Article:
Two dozen volunteers from around the country gathered inside a Miami conference room earlier this week to prepare for the Super Bowl.
They're not here for the game, though, but to spend several days fanning out through the city to rescue underage girls who have been trafficked to South Florida as sex workers.
"The Super Bowl is obviously a really big deal for prostitution," Sandy Skelaney, a program manager at Kristi House, a program for sexually abused children, told the group. "We have a bunch of girls being brought down by pimps."
Just as police, hoteliers, restaurateurs and retailers have prepared for the big game, so too have children's advocates. For weeks, volunteers have printed fliers, prepared scripts and organized outreach teams in an effort to identify — and, with luck — rescue girls who are being forced into prostitution.
Last year, when the Super Bowl was held in Tampa, the Florida Department of Children & Families took in 24 children who were brought to the city to serve as sex workers, said Regina Bernadin, DCF's statewide human-trafficking coordinator.
"Miami is known as a destination city for human trafficking, and sporting events are generally recognized by the experts as magnets for prostitution," said Trudy Novicki, who heads Kristi House.
Under normal circumstances, Florida — and Miami in particular — draws more than its share of underaged sex workers, authorities say, lured by large numbers of transient men, the glitz of South Beach and a steady stream of conventions.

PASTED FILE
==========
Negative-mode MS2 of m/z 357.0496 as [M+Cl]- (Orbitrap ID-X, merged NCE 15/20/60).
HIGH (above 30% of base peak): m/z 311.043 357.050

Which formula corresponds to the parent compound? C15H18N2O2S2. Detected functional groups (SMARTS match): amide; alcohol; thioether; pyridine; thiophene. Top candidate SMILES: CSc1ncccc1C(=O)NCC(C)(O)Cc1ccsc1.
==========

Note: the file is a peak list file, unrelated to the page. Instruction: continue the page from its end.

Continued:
The testosterone-fueled Super Bowl is expected to generate as much traffic for prostitutes as it does for bartenders and bookies.
And though the girls who have made camp on South Beach and Downtown Miami may seem to be there voluntarily, authorities say, they almost certainly are former runaways or foster kids who fell prey to human trafficking. Some are barely out of puberty.
Ernie Allen, who heads the National Center for Missing and Exploited Children, said girls typically enter prostitution at age 11 or 12.
"This is truly an example of supply and demand," said Allen. "They use these kids as commodities for sale or trade, and go to where demand is the greatest, and where they can make the most money. That's why they follow events like the Super Bowl."